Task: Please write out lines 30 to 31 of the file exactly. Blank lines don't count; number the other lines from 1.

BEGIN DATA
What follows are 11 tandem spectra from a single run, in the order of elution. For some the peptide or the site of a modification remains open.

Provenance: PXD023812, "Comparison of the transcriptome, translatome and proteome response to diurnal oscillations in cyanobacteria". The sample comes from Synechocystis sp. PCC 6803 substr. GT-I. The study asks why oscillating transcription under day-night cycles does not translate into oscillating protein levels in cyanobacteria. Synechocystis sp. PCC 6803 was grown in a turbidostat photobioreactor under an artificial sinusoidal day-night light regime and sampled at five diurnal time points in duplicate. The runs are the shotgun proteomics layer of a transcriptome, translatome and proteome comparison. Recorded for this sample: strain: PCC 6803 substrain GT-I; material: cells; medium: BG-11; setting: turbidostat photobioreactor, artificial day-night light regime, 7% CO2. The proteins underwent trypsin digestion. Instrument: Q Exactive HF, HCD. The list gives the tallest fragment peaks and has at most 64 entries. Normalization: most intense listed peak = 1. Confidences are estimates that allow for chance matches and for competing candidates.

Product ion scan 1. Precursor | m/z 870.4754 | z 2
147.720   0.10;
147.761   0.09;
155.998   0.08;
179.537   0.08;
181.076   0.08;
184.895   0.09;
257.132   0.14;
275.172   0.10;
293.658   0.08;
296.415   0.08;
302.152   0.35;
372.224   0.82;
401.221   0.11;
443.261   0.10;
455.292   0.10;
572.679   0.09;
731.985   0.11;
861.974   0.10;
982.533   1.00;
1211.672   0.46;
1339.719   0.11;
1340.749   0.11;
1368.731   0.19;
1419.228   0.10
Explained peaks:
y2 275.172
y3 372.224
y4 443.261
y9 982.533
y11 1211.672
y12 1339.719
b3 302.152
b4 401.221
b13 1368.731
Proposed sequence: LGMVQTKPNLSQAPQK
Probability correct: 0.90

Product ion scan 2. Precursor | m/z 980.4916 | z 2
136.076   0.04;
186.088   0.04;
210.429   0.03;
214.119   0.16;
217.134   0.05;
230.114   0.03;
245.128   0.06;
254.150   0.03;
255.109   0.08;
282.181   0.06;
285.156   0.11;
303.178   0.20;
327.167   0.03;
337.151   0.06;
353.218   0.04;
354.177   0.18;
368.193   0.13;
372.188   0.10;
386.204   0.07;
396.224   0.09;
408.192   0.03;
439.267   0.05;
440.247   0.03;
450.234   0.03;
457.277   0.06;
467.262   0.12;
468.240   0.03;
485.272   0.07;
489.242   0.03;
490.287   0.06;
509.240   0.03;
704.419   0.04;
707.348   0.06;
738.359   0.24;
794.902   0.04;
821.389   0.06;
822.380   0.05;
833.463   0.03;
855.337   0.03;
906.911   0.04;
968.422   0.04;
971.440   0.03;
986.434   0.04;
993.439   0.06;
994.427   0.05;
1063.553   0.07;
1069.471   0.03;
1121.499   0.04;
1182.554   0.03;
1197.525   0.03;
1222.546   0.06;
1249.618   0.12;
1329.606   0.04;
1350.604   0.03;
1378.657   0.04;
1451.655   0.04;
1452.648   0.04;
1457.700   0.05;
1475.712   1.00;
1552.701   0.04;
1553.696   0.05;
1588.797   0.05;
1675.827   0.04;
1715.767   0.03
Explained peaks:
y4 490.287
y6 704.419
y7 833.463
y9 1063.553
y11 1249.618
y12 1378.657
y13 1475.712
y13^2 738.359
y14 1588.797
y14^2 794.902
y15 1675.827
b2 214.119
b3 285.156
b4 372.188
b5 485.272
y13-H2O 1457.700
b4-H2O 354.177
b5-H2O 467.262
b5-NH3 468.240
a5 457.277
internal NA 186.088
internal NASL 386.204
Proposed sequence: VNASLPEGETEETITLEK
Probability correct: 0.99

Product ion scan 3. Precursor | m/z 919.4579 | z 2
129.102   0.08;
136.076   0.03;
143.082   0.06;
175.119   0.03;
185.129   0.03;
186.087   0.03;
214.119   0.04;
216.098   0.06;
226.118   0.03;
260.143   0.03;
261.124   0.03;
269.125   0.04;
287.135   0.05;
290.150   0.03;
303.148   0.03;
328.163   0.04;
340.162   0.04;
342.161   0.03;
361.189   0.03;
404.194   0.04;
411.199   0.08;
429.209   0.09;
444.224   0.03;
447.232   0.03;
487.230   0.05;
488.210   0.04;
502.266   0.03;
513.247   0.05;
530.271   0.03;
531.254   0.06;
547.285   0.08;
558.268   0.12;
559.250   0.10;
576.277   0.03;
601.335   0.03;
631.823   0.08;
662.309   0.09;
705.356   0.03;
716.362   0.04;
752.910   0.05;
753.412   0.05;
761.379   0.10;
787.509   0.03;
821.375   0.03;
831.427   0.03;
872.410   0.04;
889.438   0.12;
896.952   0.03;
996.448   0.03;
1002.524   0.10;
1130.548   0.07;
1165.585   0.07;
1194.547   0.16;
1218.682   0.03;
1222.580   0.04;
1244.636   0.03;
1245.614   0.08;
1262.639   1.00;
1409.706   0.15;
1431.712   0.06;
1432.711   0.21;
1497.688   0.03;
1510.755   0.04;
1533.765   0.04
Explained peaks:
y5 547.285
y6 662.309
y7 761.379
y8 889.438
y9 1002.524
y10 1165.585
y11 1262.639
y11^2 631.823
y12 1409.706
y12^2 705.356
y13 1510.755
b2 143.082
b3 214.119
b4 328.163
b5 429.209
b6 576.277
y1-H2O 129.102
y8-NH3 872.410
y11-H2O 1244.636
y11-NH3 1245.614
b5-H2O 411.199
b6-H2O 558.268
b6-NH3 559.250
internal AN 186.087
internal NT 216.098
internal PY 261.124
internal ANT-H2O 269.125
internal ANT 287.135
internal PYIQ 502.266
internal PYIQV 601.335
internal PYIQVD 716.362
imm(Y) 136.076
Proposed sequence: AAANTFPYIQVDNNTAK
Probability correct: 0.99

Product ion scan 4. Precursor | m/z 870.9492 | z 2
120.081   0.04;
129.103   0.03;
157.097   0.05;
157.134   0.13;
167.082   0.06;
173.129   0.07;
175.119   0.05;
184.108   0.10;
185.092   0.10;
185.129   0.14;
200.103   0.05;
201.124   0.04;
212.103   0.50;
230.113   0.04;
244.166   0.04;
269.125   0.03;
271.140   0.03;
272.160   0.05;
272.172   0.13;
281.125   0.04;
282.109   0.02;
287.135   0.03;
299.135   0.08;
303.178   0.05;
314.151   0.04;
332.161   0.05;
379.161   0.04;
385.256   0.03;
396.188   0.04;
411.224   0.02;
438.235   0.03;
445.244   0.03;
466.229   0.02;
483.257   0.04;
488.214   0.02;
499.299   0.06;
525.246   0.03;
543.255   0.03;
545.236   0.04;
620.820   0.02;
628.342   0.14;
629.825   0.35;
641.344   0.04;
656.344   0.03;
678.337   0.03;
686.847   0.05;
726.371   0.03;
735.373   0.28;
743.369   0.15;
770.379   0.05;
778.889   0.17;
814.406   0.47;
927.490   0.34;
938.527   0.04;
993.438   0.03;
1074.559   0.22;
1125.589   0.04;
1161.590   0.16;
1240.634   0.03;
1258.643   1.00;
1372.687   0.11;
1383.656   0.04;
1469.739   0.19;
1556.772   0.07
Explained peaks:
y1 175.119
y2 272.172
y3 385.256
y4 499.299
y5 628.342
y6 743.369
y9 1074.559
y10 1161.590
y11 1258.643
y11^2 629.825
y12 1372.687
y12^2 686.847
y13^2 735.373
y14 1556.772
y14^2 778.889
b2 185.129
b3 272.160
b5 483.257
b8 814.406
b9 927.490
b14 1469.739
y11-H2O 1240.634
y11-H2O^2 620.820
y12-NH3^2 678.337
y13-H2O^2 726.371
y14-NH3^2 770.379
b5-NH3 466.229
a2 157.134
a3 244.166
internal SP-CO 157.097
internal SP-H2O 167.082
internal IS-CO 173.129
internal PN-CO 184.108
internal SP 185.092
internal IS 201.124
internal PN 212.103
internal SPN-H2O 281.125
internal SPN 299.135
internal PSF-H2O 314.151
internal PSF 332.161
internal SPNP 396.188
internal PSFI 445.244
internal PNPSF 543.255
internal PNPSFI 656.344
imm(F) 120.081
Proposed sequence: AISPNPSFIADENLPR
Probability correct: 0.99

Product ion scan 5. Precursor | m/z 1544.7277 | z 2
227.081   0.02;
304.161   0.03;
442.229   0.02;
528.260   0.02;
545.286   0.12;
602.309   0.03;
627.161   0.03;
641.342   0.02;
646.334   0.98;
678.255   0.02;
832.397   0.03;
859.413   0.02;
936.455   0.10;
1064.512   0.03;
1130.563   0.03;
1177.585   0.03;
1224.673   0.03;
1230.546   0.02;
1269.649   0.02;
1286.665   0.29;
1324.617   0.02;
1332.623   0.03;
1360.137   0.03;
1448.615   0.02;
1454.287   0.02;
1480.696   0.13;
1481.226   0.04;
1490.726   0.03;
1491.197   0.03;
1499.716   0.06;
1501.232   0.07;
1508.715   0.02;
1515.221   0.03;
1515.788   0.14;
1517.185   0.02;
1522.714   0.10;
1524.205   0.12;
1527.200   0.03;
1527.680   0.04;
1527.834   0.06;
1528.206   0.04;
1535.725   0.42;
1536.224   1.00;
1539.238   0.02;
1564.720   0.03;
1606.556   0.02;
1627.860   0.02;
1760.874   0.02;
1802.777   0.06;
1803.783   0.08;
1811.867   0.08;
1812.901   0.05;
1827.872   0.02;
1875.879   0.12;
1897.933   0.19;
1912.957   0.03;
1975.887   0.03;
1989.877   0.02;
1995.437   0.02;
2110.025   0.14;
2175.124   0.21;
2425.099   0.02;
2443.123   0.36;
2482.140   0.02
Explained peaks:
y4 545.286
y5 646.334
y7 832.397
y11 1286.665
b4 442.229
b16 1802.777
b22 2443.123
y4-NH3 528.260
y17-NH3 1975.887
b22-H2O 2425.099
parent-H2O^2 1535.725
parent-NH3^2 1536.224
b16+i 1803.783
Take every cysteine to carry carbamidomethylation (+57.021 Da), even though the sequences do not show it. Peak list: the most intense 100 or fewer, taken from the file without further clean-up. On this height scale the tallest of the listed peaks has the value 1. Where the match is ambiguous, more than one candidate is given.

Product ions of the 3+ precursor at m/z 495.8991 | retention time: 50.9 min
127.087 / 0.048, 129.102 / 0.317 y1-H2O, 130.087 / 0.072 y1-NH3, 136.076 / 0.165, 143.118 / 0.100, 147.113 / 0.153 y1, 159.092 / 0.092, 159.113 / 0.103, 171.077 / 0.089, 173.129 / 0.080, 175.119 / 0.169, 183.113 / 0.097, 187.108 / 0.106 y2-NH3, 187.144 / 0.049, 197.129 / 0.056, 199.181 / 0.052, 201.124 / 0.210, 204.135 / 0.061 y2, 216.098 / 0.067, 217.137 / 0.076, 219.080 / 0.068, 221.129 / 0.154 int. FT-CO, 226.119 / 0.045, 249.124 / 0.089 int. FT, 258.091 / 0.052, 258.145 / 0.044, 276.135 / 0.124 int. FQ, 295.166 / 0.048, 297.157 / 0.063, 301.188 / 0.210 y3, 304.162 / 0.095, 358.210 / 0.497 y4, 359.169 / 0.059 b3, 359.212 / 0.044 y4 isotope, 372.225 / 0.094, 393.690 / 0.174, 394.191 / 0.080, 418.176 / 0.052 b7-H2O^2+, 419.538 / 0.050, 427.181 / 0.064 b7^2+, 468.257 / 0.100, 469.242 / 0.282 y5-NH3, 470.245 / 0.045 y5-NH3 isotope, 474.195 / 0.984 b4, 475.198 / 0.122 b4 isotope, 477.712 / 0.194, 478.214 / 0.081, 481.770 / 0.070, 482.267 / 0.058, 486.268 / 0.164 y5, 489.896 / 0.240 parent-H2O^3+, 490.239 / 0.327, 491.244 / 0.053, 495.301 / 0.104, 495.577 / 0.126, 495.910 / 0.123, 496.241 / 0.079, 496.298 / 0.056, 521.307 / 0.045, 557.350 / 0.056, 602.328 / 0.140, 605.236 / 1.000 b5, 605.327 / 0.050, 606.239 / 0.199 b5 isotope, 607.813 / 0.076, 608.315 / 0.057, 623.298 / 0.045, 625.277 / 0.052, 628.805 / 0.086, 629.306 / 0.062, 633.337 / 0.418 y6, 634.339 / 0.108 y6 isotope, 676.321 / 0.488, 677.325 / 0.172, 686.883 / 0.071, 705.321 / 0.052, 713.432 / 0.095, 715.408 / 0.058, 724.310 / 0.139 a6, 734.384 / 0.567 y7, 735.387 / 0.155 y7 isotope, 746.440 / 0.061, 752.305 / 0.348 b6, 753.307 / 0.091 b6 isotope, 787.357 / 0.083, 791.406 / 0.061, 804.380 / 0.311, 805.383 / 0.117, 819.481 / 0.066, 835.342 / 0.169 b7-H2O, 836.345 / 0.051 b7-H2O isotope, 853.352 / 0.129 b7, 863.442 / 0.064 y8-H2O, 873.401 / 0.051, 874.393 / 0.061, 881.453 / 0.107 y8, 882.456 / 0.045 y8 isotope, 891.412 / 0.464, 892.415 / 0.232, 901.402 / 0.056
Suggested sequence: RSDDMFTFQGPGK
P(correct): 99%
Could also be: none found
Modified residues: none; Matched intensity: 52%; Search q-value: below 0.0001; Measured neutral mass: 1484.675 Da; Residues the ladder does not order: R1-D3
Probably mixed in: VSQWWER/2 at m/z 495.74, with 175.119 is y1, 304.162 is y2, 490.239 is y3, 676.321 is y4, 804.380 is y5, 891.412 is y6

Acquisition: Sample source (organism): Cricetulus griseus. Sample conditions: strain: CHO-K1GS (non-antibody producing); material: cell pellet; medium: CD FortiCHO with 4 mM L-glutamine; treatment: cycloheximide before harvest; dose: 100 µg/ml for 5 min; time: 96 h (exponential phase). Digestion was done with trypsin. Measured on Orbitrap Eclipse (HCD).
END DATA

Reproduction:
y3 372.224
y4 443.261